A Presidential Pardon – Why Apply, When, Limits?

Do you have a federal conviction that you are seeking a pardon for? How does one apply? Where does one submit such a request? When is someone eligible? What should be stated? Are there limits on the number of letters of support that can be submitted? To read all about a presidential pardon and what is involved, please click on the following link – https://www.greghillassociates.com/a-presidential-pardon-why-apply-when-limits.html

A Pardon in California – Why Apply, When, Limits?

Are you seeking to restore your Second Amendment rights to own, possess and buy a firearm after a misdemeanor conviction for violation of Penal Code § 273.5 or § 243.1(e) after a domestic violence incident? A pardon is unfortunately the only path an only way. When can one apply? What are the eligibility requirements? To read more about a pardon, please click on the following link – https://www.greghillassociates.com/a-pardon-in-california-why-apply-when-limits.html

Commutation of a Sentence, Who’s Eligible, How to Do?

We receive phone calls, especially around the holidays, asking us if there is any way to just ask the judge or the prison to basically decide to let someone out early because “he’s already served so much time.” The answer is yes, both from the President for a federal sentence being served in federal prison and the Governor of the State of California for a conviction under California law being served in a county jail or state prison. For a further discussion of how to apply for a commutation from the California Governor, please click on the following link – https://www.greghillassociates.com/commutation-of-a-sentence-whos-eligible-how-to-do.html

How Does the Forgery Exception to Prop 47 Apply?

A conviction for felony forgery not exceeding $950 (Penal Code § 473(b)) is not entitled to reduction to a misdemeanor under Proposition 47 if the person was also convicted of identify theft (Penal Code § 530.5). This exception does not apply unless there is a “meaningful connection” between the two convictions. To read more about how this exception to Prop 47 is applied through reading a case summary exemplifying facts where this was analyzed by an appellate court, please click on the following link – https://www.greghillassociates.com/how-does-the-forgery-exception-to-prop-47-apply.html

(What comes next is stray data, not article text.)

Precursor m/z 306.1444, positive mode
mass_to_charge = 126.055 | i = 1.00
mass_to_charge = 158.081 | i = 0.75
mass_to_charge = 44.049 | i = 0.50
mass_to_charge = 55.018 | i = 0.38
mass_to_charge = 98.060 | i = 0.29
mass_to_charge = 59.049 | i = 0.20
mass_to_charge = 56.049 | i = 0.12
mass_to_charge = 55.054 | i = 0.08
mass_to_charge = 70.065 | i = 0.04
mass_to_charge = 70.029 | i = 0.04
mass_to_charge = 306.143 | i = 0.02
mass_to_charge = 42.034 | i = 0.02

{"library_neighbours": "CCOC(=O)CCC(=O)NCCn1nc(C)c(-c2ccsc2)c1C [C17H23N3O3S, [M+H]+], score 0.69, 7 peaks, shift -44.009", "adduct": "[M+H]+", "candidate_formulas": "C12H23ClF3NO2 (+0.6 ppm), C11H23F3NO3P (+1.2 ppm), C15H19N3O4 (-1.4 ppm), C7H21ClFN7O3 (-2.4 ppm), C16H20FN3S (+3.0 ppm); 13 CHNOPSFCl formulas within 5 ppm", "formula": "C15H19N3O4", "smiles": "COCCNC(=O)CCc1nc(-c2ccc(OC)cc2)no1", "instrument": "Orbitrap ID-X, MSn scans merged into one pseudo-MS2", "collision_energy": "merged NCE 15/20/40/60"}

During COVID-19 Pandemic, Judges May Still Set Bail?

When the COVID-19 pandemic started growing in California, the California Judicial Council, realizing how uniquely dangerous jails can be for spreading the virus (low ventilation, close quarters, etc.), issued an emergency order setting bail at zero for many offenses, with lots of exceptions. In a way, “the exceptions swallow the whole.” Moreover, judges certainly retain discretion to set bail in an individual case based on a specific person’s flight risk and danger to the public. To read more about this, please click on the following link – https://www.greghillassociates.com/during-covid-19-pandemic-judges-may-still-set-bail.html

SB 1437 Denial Improper if Based on Gun Enhancement?

Is having a true finding of using a firearm an automatic bar to relief under Penal Code § 1170.95 (SB 1437)? It certainly might seem so, as such relief is unavailable by statute to those who act with the intent to kill or who act with reckless disregard for the safety of others, or those who are the actual killer. However, as the following summary from a Second Appellate District Court case exemplifies, this sentence enhancement is not an automatic bar. To read this summary, please click on the following link – https://www.greghillassociates.com/sb-1437-denial-improper-if-based-on-gun-enhancement.html

Compassionate Release – Is Judge’s Discretion Limitless?

We have at least one person call our office every week asking about compassionate release, usually in the context of “he has served enough time – can’t they just let him come home?” The conversation then moves to proper grounds for resentencing and then their loved one’s health and the power of a judge to order a prisoner released under compassionate release. What is required for this? What can the judge really do? To read more about compassionate release, please click on the following link – https://www.greghillassociates.com/compassionate-release-is-judges-discretion-unlimited.html

Is SB 1437 Unconstitutional Based on Conflict with Prop 7?

A common belief among prosecutors and judges is that Senate Bill 1437, by narrowing the scope of aider and abettor liability for felony murder, unconstitutionally amends Proposition 7 (the “Briggs Initiative”). This popular belief conveniently leads to 1437 petitions for resentencing being denied as a whole. This position, however, is wrong, according to the Second Appellate District, as summarized in the following article – https://www.greghillassociates.com/is-sb-1437-unconstitutional-by-conflict-with-prop-7.html

What is the Minimum Eligible Parole Date? How Reduced?

If someone is sentenced to an indeterminate sentence (i.e., fifteen years to life in prison), one is eligible for parole, with certain exceptions. When is the earliest time someone is eligible or “Minimum Eligible Parole Date (MEPD)?” The answer depends on several factors, as the following article explains. To read more about MEPD, please click on the following link – https://www.greghillassociates.com/whats-the-minimum-eligible-parole-date-how-reduced.html

If Eligible, When’s My Youth Offender Parole Hearing?

Not all Youth Offender Parole Hearings take place at the same period of time after one is sentenced. The number of years one must wait varies by the sentence imposed. To read about how it varies, please click on the following link – https://www.greghillassociates.com/if-eligible-whens-my-youth-offender-parole-hearing.html